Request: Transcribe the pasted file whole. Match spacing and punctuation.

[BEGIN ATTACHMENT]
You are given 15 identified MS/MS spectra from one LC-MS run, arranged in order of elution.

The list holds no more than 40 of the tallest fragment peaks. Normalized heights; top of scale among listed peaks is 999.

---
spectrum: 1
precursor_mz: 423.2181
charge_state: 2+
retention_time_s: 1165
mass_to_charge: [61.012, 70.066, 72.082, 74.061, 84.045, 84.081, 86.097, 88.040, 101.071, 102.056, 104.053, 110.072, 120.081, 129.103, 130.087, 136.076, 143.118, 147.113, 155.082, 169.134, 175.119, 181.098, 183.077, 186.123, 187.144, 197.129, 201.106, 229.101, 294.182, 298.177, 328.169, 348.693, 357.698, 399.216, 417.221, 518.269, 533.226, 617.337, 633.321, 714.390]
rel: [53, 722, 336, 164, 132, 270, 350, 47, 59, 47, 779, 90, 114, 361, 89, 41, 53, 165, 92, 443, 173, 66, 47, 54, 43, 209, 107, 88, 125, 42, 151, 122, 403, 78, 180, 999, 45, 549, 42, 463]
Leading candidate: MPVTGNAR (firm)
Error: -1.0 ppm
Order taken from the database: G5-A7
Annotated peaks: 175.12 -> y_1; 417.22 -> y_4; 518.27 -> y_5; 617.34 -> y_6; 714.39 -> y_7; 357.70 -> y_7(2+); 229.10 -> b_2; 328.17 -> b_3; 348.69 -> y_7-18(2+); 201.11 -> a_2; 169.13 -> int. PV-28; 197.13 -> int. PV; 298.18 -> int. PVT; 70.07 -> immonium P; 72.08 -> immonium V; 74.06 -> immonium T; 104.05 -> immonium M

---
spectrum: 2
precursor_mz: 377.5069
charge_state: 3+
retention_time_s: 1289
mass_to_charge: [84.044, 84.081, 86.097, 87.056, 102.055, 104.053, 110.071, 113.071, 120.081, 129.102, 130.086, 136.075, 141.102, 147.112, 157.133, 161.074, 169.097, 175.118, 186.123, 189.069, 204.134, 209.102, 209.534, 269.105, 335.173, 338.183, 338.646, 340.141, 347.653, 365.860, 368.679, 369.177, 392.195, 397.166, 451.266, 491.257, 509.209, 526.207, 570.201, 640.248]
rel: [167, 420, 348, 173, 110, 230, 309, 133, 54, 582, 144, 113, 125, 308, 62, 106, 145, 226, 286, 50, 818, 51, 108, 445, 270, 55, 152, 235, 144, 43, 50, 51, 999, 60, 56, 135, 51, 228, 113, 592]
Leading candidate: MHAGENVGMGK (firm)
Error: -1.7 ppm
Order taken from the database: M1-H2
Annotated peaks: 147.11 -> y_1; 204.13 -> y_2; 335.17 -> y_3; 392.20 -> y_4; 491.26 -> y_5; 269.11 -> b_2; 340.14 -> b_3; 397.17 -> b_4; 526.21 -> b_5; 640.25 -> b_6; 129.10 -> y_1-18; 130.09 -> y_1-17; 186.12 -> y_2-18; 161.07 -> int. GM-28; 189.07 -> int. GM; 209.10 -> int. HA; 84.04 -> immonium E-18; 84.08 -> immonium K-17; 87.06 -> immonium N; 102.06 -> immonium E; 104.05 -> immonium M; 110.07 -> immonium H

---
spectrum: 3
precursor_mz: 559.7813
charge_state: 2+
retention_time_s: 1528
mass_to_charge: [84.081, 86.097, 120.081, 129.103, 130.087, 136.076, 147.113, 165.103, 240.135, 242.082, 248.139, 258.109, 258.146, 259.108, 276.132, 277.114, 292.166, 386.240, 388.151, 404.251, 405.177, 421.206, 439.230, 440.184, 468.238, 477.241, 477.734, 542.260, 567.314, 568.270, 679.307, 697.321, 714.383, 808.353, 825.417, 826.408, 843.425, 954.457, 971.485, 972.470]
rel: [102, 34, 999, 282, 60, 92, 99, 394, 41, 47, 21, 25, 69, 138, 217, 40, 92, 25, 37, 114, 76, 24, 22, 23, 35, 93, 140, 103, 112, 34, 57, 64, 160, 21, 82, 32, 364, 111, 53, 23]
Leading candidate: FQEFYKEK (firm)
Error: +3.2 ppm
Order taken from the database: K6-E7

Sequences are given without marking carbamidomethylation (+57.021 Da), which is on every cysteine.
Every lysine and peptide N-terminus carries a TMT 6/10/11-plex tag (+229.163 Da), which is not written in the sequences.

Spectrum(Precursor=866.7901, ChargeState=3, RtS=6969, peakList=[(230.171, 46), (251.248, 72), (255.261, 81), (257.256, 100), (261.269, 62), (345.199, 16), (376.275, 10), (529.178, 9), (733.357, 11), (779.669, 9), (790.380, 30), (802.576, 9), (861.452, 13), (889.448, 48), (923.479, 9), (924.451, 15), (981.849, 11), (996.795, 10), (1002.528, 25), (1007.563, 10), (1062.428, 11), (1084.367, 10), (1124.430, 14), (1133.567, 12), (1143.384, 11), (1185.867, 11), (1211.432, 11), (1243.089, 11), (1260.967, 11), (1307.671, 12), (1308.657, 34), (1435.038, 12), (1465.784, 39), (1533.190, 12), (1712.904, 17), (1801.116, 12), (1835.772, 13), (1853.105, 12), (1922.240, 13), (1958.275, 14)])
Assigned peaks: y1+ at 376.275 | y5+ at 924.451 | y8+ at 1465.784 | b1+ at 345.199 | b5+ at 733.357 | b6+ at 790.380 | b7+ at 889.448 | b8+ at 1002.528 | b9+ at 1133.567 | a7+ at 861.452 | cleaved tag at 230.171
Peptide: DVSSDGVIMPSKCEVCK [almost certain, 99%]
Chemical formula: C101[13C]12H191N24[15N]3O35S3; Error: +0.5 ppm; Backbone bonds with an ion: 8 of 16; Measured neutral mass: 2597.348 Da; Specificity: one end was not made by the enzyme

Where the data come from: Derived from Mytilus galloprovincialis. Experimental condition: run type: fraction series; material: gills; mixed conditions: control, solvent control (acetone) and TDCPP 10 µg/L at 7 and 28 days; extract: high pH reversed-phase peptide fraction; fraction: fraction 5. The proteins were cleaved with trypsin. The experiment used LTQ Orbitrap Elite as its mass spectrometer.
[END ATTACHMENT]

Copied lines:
You are given 15 identified MS/MS spectra from one LC-MS run, arranged in order of elution.

The list holds no more than 40 of the tallest fragment peaks. Normalized heights; top of scale among listed peaks is 999.

---
spectrum: 1
precursor_mz: 423.2181
charge_state: 2+
retention_time_s: 1165
mass_to_charge: [61.012, 70.066, 72.082, 74.061, 84.045, 84.081, 86.097, 88.040, 101.071, 102.056, 104.053, 110.072, 120.081, 129.103, 130.087, 136.076, 143.118, 147.113, 155.082, 169.134, 175.119, 181.098, 183.077, 186.123, 187.144, 197.129, 201.106, 229.101, 294.182, 298.177, 328.169, 348.693, 357.698, 399.216, 417.221, 518.269, 533.226, 617.337, 633.321, 714.390]
rel: [53, 722, 336, 164, 132, 270, 350, 47, 59, 47, 779, 90, 114, 361, 89, 41, 53, 165, 92, 443, 173, 66, 47, 54, 43, 209, 107, 88, 125, 42, 151, 122, 403, 78, 180, 999, 45, 549, 42, 463]
Leading candidate: MPVTGNAR (firm)
Error: -1.0 ppm
Order taken from the database: G5-A7
Annotated peaks: 175.12 -> y_1; 417.22 -> y_4; 518.27 -> y_5; 617.34 -> y_6; 714.39 -> y_7; 357.70 -> y_7(2+); 229.10 -> b_2; 328.17 -> b_3; 348.69 -> y_7-18(2+); 201.11 -> a_2; 169.13 -> int. PV-28; 197.13 -> int. PV; 298.18 -> int. PVT; 70.07 -> immonium P; 72.08 -> immonium V; 74.06 -> immonium T; 104.05 -> immonium M

---
spectrum: 2
precursor_mz: 377.5069
charge_state: 3+
retention_time_s: 1289
mass_to_charge: [84.044, 84.081, 86.097, 87.056, 102.055, 104.053, 110.071, 113.071, 120.081, 129.102, 130.086, 136.075, 141.102, 147.112, 157.133, 161.074, 169.097, 175.118, 186.123, 189.069, 204.134, 209.102, 209.534, 269.105, 335.173, 338.183, 338.646, 340.141, 347.653, 365.860, 368.679, 369.177, 392.195, 397.166, 451.266, 491.257, 509.209, 526.207, 570.201, 640.248]
rel: [167, 420, 348, 173, 110, 230, 309, 133, 54, 582, 144, 113, 125, 308, 62, 106, 145, 226, 286, 50, 818, 51, 108, 445, 270, 55, 152, 235, 144, 43, 50, 51, 999, 60, 56, 135, 51, 228, 113, 592]
Leading candidate: MHAGENVGMGK (firm)
Error: -1.7 ppm
Order taken from the database: M1-H2
Annotated peaks: 147.11 -> y_1; 204.13 -> y_2; 335.17 -> y_3; 392.20 -> y_4; 491.26 -> y_5; 269.11 -> b_2; 340.14 -> b_3; 397.17 -> b_4; 526.21 -> b_5; 640.25 -> b_6; 129.10 -> y_1-18; 130.09 -> y_1-17; 186.12 -> y_2-18; 161.07 -> int. GM-28; 189.07 -> int. GM; 209.10 -> int. HA; 84.04 -> immonium E-18; 84.08 -> immonium K-17; 87.06 -> immonium N; 102.06 -> immonium E; 104.05 -> immonium M; 110.07 -> immonium H

---
spectrum: 3
precursor_mz: 559.7813
charge_state: 2+
retention_time_s: 1528
mass_to_charge: [84.081, 86.097, 120.081, 129.103, 130.087, 136.076, 147.113, 165.103, 240.135, 242.082, 248.139, 258.109, 258.146, 259.108, 276.132, 277.114, 292.166, 386.240, 388.151, 404.251, 405.177, 421.206, 439.230, 440.184, 468.238, 477.241, 477.734, 542.260, 567.314, 568.270, 679.307, 697.321, 714.383, 808.353, 825.417, 826.408, 843.425, 954.457, 971.485, 972.470]
rel: [102, 34, 999, 282, 60, 92, 99, 394, 41, 47, 21, 25, 69, 138, 217, 40, 92, 25, 37, 114, 76, 24, 22, 23, 35, 93, 140, 103, 112, 34, 57, 64, 160, 21, 82, 32, 364, 111, 53, 23]
Leading candidate: FQEFYKEK (firm)
Error: +3.2 ppm
Order taken from the database: K6-E7

Sequences are given without marking carbamidomethylation (+57.021 Da), which is on every cysteine.
Every lysine and peptide N-terminus carries a TMT 6/10/11-plex tag (+229.163 Da), which is not written in the sequences.

Spectrum(Precursor=866.7901, ChargeState=3, RtS=6969, peakList=[(230.171, 46), (251.248, 72), (255.261, 81), (257.256, 100), (261.269, 62), (345.199, 16), (376.275, 10), (529.178, 9), (733.357, 11), (779.669, 9), (790.380, 30), (802.576, 9), (861.452, 13), (889.448, 48), (923.479, 9), (924.451, 15), (981.849, 11), (996.795, 10), (1002.528, 25), (1007.563, 10), (1062.428, 11), (1084.367, 10), (1124.430, 14), (1133.567, 12), (1143.384, 11), (1185.867, 11), (1211.432, 11), (1243.089, 11), (1260.967, 11), (1307.671, 12), (1308.657, 34), (1435.038, 12), (1465.784, 39), (1533.190, 12), (1712.904, 17), (1801.116, 12), (1835.772, 13), (1853.105, 12), (1922.240, 13), (1958.275, 14)])
Assigned peaks: y1+ at 376.275 | y5+ at 924.451 | y8+ at 1465.784 | b1+ at 345.199 | b5+ at 733.357 | b6+ at 790.380 | b7+ at 889.448 | b8+ at 1002.528 | b9+ at 1133.567 | a7+ at 861.452 | cleaved tag at 230.171
Peptide: DVSSDGVIMPSKCEVCK [almost certain, 99%]
Chemical formula: C101[13C]12H191N24[15N]3O35S3; Error: +0.5 ppm; Backbone bonds with an ion: 8 of 16; Measured neutral mass: 2597.348 Da; Specificity: one end was not made by the enzyme

Where the data come from: Derived from Mytilus galloprovincialis. Experimental condition: run type: fraction series; material: gills; mixed conditions: control, solvent control (acetone) and TDCPP 10 µg/L at 7 and 28 days; extract: high pH reversed-phase peptide fraction; fraction: fraction 5. The proteins were cleaved with trypsin. The experiment used LTQ Orbitrap Elite as its mass spectrometer.